Filmmaker Peter Jackson draws on miles of footage to portray the mundane day-to-day squalid life in the trenches, what they ate, how they slept, how they . . . well, there’s a nice shot of a row of bums overhanging a latrine. An army marches on its stomach, then retreats to take a dump. Say, how did this get past the censors in 1914?

There’s also a lot of carnage. The R rating evidently reflects gory details: piles of corpses, gaping wounds, bloody bandages, men blinded from mustard gas walking in a line holding onto the person in from of him, hordes of rats fattened from the buffet of rotting flesh.

There are no special effects, unless you count the forensic speech experts to give voice to what the soldiers were saying on film. This involved meticulous research on uniforms to ascertain the origin of the soldiers in order to provide a realistic accent. You couldn’t very well have a decorated Royal Officer speaking Scouse.

Black-and-white footage bookends the movie which becomes colorized for the battlefield scenes. Voices of survivors provide the narration. Motion pictures were a novelty in the early 1900s, so most stand immobile as they would for a family portrait. The credits roll with the names of all the voices used. It would seem interminably long but for chorus after chorus of a marching ditty, only slightly less bawdy from the barracks version -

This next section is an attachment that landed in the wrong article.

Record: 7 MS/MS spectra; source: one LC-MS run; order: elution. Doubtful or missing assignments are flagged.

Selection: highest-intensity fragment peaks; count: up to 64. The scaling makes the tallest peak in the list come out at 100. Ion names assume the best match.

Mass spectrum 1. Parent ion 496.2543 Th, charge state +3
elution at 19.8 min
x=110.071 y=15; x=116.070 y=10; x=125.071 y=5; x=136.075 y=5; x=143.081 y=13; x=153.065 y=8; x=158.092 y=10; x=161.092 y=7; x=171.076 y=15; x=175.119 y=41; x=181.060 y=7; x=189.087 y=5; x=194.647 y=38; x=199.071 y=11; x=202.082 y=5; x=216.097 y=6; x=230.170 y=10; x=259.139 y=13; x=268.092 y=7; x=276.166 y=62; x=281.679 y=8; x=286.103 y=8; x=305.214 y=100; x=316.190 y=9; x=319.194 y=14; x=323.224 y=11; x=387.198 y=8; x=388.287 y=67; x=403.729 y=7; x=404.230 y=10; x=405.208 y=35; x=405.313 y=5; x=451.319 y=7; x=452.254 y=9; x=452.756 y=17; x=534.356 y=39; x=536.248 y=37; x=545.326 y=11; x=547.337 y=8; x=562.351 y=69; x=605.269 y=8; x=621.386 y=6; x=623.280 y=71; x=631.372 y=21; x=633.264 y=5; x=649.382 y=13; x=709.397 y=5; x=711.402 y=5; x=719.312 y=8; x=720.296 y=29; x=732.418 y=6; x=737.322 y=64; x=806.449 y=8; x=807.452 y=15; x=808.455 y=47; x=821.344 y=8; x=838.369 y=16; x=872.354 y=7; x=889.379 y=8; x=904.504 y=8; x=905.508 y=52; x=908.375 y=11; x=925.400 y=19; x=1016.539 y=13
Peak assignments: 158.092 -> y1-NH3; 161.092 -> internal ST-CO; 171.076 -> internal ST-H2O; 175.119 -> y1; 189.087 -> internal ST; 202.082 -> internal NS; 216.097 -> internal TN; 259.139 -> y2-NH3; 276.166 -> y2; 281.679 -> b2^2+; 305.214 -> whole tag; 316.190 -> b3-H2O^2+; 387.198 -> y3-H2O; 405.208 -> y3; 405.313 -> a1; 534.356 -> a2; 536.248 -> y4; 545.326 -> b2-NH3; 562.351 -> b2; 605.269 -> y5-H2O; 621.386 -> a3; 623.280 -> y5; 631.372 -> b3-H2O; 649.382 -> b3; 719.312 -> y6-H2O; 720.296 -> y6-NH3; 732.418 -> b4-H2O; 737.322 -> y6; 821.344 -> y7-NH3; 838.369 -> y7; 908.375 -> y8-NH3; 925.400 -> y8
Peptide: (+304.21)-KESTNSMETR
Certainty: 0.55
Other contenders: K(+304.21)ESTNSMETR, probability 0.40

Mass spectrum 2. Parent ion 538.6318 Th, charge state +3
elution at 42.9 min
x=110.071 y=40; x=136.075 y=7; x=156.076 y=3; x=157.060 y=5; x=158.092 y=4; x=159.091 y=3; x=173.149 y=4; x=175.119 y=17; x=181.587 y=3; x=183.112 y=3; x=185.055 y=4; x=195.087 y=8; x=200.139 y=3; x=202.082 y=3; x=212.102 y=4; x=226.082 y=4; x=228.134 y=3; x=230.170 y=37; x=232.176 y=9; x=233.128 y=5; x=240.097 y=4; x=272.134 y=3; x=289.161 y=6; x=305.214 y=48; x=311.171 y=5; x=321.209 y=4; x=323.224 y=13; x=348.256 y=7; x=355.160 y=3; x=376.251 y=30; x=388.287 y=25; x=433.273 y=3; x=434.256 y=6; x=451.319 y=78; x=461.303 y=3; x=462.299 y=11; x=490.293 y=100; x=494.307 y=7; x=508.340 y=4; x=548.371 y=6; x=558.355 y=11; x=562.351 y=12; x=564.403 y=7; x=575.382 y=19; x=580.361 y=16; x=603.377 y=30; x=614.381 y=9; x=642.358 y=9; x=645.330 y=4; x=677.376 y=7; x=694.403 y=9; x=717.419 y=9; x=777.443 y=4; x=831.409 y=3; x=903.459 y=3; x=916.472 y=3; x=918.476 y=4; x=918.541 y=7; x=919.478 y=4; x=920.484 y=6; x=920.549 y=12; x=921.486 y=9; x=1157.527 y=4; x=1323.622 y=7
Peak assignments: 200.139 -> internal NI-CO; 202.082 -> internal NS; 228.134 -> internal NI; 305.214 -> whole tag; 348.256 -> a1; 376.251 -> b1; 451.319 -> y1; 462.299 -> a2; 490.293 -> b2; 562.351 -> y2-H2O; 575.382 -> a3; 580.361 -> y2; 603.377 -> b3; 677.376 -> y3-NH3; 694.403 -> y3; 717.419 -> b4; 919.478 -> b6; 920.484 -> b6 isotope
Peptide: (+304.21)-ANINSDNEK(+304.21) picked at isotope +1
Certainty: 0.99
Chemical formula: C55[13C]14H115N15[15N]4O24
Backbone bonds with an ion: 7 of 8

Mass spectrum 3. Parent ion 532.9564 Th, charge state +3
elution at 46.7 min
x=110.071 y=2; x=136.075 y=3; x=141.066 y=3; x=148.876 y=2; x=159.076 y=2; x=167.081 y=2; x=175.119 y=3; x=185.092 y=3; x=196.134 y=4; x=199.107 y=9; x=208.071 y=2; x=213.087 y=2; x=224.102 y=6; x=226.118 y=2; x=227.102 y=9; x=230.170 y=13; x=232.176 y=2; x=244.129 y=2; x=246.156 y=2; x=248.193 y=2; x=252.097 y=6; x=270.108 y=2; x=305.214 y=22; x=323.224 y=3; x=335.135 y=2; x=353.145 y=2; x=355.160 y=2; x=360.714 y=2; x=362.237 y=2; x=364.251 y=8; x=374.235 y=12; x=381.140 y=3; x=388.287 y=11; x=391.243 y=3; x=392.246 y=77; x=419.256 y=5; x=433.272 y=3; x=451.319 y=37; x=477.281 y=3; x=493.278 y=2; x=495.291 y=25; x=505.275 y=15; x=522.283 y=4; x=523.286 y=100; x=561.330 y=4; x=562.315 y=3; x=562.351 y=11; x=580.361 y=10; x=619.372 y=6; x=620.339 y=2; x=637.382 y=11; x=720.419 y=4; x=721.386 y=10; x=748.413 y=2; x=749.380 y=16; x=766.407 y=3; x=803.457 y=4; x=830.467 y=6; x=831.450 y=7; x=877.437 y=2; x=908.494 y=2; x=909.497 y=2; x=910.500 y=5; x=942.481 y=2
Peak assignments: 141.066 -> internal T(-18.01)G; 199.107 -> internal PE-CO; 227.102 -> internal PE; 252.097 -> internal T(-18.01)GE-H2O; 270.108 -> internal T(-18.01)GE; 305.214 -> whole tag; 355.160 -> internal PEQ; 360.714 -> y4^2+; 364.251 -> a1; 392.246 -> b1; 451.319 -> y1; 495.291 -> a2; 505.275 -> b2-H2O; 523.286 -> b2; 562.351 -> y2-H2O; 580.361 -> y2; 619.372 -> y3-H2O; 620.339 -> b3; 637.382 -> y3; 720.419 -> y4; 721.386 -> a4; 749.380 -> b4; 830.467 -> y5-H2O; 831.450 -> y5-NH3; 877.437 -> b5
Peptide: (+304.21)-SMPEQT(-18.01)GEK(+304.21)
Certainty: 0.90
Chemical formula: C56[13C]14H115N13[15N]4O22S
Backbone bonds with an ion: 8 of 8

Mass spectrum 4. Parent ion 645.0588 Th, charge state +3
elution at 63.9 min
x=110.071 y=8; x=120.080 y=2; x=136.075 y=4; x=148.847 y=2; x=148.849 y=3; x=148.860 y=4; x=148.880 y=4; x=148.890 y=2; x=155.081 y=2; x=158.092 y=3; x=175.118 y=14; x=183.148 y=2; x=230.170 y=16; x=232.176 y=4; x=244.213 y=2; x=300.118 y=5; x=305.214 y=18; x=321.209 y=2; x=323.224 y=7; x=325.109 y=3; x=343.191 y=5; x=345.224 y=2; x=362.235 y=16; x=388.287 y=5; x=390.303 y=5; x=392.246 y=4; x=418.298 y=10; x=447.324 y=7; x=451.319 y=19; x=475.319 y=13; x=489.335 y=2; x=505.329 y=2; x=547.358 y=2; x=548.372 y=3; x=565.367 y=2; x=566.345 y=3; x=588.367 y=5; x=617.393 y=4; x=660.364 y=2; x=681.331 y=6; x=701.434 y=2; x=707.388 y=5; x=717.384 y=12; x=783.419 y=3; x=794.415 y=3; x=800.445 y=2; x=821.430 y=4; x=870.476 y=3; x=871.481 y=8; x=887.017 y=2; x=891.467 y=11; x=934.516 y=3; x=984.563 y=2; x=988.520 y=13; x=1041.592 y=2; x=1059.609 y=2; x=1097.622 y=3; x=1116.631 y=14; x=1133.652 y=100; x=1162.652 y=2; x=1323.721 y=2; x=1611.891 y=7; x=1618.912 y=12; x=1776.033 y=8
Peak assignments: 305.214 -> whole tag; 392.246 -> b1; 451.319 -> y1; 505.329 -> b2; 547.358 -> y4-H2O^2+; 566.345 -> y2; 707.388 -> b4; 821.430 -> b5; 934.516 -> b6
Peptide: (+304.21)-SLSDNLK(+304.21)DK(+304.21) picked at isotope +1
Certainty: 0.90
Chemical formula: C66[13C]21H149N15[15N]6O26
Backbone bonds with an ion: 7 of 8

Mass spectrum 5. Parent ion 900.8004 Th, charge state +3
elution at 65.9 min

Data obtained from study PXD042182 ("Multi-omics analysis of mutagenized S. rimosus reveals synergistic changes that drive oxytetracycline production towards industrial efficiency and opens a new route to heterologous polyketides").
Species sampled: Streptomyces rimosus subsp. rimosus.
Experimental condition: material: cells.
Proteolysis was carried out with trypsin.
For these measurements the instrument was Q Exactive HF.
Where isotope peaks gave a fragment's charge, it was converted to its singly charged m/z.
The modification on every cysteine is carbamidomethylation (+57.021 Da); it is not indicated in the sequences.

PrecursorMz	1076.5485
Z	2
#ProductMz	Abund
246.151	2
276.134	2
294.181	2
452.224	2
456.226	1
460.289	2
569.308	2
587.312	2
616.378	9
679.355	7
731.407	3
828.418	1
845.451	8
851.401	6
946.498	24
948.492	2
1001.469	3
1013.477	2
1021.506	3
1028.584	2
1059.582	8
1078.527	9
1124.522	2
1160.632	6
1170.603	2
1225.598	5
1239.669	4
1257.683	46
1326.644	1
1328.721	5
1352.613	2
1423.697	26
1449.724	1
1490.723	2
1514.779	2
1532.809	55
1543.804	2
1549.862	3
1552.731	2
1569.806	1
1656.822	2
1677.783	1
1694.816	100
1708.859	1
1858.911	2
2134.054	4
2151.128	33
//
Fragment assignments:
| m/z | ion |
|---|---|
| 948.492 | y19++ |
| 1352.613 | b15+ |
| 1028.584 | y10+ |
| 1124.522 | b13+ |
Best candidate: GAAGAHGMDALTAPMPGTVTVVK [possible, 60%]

Oh, Mademoiselle from Armentieres, Parley-vous!
Oh, Mademoiselle from Armentieres, Parley-vous!
She got the palm and the croix de guerre,
For washin' soldiers' underwear.
Hinky-dinky, parley-vous!
February 17, 2019

As comic-book movies go, Aquaman hits all the usual notes: mythical origin, plenty of loud music to accompany the unrelenting CGI action, and man-slamming buddyship. That is, a bar scene with guys downing oversized beer mugs filled with much darker brew than the kind that usually gets served in bars, then slamming them down to demonstrate their manliness. Aquaman is a DC Comics creation, so Stan Lee doesn't appear.
Nicole Kidman, however, appears as the queen of Atlantis who consorted with a land-lubber, giving birth to the man of superhuman strength able to leap tall coral buildings and swim faster than a speeding submarine. Think of Hercules with gills.
Kidman shed about 30 years for the role of the young queen. She put them back on later as the older queen waiting to break out of the exile imposed by the enemy. Also making cameo appearances are Flotsam and Jetsam and King Trident from the Little Mermaid, accompanying the heroine Mera who bears an uncanny resemblance to Ariel with her Kool-Aid cherry-flavored hair dye.
The action is non-stop, although it speeds up and slows down at random moments. They pop out of water like corks launched from a shaken-up bottle of champagne, then float down like seagull feathers. Exotic creatures mix it up with craft adapted from Buck Rogers, ET and Jonny Quest. Overall, the movie put me in mind of an undersea Star Wars. I expected Yoda to suddenly appear and say “The cheese is strong with this one.”